This coming season we are planning with the St James School, and hope to provide them with classrooms in woodland clearings with wooden benches for nature studies. Alongside this, our Forester hopes to be holding moth nights, using bright lights to see what moths are active after dark, open to children of the youth club and the village, and anyone else interested. The park is becoming so popular, we give regular guided walks together with pictures and talks of the Island’s rich past, where we pass by the concrete aprons and remains of the airfield we had at Port Victoria.

It is here they undertook top secret work, which required aircraft to be built and flown from there during the first world war. We have photographs of the airfield with their parked aircraft. The history also includes a talk on the glorious Dutch Navy who, in 1667, sailed down the Medway to Chatham Dockyard at night time and stole the pride of the English fleet, HMS Royal Charles, their flagship, and sailed away in it never for us to recover again. We have only just made a start and there is yet so much to do. We would still like some volunteers to help with the day to day maintenance of the park outside the monthly meeting times. The Friends also look after the Football fields and the playing fields , and we would welcome any new weekday helpers. Other friends are available at weekends and some other kind members of the public, every day, take their time to remove rubbish as they walk. Please contact me for details of how to join our fold.

So a big thank you, to all those who take an active part in the creation of the new Coastal Park. Let’s see what is to be done next month. We welcome any ideas that you may have. Do you want to build a new home shelter for the solitary bees to sleep in through the winter? If you do, start collecting small bunches of bamboo sticks, and save them for us.


Councillor Michael Dale, Parish Council liaison, with the Friends of the Isle of Grain Coastal Park. Spring 2013 For information on these walks, please ring Michael on 01634 270314 or michael.dale@virgin.net

November 2012;

You will see that there has been a dramatic difference in the appearance of Centenery Wood, along the track to Seaview Meadow. All of the invasive weeds have gone and the woodland has been carefully trimmed. No useful trees have been cut down, but selectively pruned.


This was done to promote the growth of new young trees, like the Oak, and has encouraged the inward migration of Butterflies moths and wild flowers. Even in this short time, we have seen a dramatic increase in the butterfly and moth population, and wild flowers, not seen before for many years. The trees are really flourishing now.


The woodland looks similar to the New Forest, which has a browse line, up to which the wild animals feed, which keeps the Forest floor clean of invasive weeds, which have also been obstructing the sunlight. We do not have those animals to do the job for us, and so all this work has been down, to just one of the Friends,....... Fred Butcher.


Fred has been in Forestry work for many years, and his ideas of forestry management conform exactly to the Wildlife Trusts accepted practice for keeping the Woods at their best performance. He is a hobby entimologist and is very knowledgeble, particularly in respect of butterflies and moths, and he has told us that there are several nationally rare species now being found in the park.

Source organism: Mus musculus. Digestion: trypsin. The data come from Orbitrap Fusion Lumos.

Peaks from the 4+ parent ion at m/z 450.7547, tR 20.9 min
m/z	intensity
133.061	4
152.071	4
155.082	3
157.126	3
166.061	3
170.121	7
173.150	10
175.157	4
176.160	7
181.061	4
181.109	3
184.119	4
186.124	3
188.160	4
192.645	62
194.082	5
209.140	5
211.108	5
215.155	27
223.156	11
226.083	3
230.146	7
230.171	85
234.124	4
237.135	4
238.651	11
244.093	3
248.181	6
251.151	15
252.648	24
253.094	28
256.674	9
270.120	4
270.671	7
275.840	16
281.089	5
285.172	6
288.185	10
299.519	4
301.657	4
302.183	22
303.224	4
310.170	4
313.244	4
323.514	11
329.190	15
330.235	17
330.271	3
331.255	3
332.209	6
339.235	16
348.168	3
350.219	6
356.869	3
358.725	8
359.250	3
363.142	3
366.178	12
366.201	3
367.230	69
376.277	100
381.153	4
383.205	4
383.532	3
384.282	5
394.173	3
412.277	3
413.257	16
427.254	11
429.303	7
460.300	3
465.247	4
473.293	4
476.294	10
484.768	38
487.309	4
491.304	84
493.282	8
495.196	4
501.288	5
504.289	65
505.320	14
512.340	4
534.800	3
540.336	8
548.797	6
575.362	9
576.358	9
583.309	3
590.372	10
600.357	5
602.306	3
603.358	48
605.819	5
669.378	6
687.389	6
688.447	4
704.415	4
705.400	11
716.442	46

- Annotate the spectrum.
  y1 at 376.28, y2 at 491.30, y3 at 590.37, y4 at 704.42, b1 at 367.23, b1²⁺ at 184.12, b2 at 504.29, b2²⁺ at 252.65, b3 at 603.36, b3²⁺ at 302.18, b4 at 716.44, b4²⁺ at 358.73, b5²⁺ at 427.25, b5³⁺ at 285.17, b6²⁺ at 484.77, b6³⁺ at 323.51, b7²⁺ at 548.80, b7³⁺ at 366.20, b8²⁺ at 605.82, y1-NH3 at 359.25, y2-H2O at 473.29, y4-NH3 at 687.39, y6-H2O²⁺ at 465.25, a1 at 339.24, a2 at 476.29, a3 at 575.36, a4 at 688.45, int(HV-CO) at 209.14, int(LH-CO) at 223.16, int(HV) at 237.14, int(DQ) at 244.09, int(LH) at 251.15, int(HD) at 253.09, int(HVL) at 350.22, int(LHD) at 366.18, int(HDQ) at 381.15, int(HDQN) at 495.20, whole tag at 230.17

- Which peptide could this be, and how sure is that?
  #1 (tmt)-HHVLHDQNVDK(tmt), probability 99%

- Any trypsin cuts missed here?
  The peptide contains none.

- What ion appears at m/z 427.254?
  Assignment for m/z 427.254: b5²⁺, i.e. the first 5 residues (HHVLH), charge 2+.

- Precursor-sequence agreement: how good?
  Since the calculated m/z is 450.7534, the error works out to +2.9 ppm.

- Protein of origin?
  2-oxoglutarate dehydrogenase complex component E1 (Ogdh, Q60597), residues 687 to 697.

DO NOT stand in his way!,.....Like the Terminator on a deadly mission,....... metal headmask, chainsaw, armour reinforced pants,.... Scissor hands has ploughed his way single handedly through all the dense brambles, Ivy, hawthorn, dog rose........Leather three piece suites and old mattresse' buried in the woods alike!.

Calmly, followed by his party of servants, at his beck and call, (those volunteers who cannot dodge his enthusiasm). They have now opened up the park, for the public to wander amongst the cleared dappled sunlight patches, which have encouraged new butterlies, moths and wild flowers, to populate the wood in ever increasing numbers.


 The very rare Shrill carder Bee and the Brown banded solitary bee, were identified as being found here, ( The same Bees that was a subject of being part of the Countryfile Progamme in the Usk Valley, Wales , recently, and one of only five small areas in the United Kingdom, that host them.) Now these special bees are so abundant in the village, that you will find them on a sunny day in your own garden, within a minute or two, happily pollinating your flowers.

If we find a childrens camp and their homemade shelters, we do not destroy them. Every kid has a right and should, climb trees, or make camps,... but Mums and Dads, please tell them to take their rubbish away, to save us having to do it, and not to ever cut down trees. (They might be Oak trees which have taken years to grow into a sapling).


There are people, who question the fact that these woods are homes for wild animals. Likewise this has been carefully looked at. There are still large areas of dense woodland which have been preserved for entirely this purpose. There are gullies, holes and banks you cannot get into, but they are further back from the tracks and footpaths.


If we cut a new footpath, and we find a rabbit warren, we route our paths away, and around it. Everything is carefully planned, and you will see small pieces of woodland cleared, which are called scallops, which are deliberately made to encourage the wildflowers, together with the insects that depend on them.


We have only just made a start, there is so much to do, and we would still like some volunteers to help with the day to day maintence of the park, outside the monthly meeting times. The Friends also look after the Football fields, and the open parkland now, and we would welcome any weekday helpers.


Apart from that , a big thank you to all our helpers for being part of the creation, of the Coastal Park. Michael Dale.